Friday Hoyden: Katie Taylor

Ireland has won 26 medals in Olympic history, and 12 of those have been in boxing. (Two were for painting. I kid you not. Stats are here.) There is the kind of national commitment to the sport that Australia has to swimming or Canada to ice hockey. Now try to imagine that men competed in Olympic swimming, but women could not. This year is the first time that the Irish have been able to tune in to the Olympics and see women compete in what might almost be thought of as their national sport.

The last time Ireland won gold was in 1996, when Michelle Smith took an extraordinary 3 gold medals and a bronze in swimming events, despite coming from a country that did not even have a 50m pool. Today, when Katie Taylor won the 60kg lightweight division final, she did more than win her country its first gold for sixteen years. She has been a big part of the hard-fought campaign to have women’s boxing included as an Olympic sport, refusing to confine herself to the already acceptable outlets for her talents.

From the seaside town of Bray, on the Southern outskirts of Dublin, Katie is also on her country’s national soccer team, but has repeatedly spoken of boxing as her first love. In 2009 she was voted best amateur women’s boxer in the world. Her most complete biog is on the Women Boxing Archive Network (WBAN).

The RTE (Irish equivalent of the ABC) report on the Olympic final says that, “Many work-places around the country closed early for the bout, which began shortly before 5pm”. It seems to me that the language used by Taoiseach (Irish Prime Minister) Enda Kenny in praising her gives a sense of the way achievements like Katie’s can have a much wider effect on the respect given to women for what they do:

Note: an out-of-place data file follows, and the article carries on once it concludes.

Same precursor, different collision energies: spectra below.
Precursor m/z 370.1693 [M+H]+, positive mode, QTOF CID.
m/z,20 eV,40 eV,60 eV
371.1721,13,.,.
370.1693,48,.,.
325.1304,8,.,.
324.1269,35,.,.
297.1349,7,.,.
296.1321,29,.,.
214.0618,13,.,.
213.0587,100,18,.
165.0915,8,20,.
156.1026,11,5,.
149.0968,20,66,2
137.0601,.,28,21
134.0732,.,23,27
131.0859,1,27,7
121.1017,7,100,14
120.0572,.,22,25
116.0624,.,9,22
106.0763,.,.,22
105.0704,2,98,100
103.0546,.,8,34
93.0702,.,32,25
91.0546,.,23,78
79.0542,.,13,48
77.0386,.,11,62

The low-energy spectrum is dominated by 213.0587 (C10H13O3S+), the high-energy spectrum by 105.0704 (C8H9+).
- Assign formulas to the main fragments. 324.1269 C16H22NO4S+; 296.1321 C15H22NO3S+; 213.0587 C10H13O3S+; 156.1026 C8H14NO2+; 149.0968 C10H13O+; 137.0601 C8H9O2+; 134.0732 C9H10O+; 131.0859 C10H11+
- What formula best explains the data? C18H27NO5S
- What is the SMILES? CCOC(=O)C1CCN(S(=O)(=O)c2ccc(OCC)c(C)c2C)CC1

“Katie Taylor is not only an Olympic champion, she is a force of nature whose pioneering spirit and boxing brilliance have seen her realise her personal dream of winning Olympic gold. In doing so she has set an exceptional standard and there is no doubt that she is a role model that many will follow. She has won the hearts and minds of the Irish people who admire her greatly and love her to bits.” (Quote from the Irish Times)

Congratulations to this awesome woman, and may she go on to keep challenging the limits of what people expect from women in sport.

Katie Taylor in centre of boxing ring, jumping with joy, watched by her opponent and referee.

Taylor at the end of her winning bout (via Irish Times)


Categories: Culture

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4 replies

  1. She must have an awesome cross-training regimen, keeping up with both boxing and soccer training.

  2. When I was there I had a student who was a ballet dancer as well as being on the national karate team. I guess in countries with a small population the talent has to multi-task!

  3. It also seems to be more common (anecdotally) in women athletes to continue at a high level in two sports into their adult years. I did a Friday Hoyden on Ellyse Perry and Suzie Bates (cricket/soccer and cricket/basketball at their respective national levels) a while back.
    I assume many elite athletes have several choices of sport as younger athletes, probably each actively courting them. Presumably the amateurism that is still widespread in women’s sports allows this more to some extent (although still with massive sacrifices): the training requirements for individual sports can’t be as time-consuming.

  4. Reading this, I’m feeling like I undersold her here.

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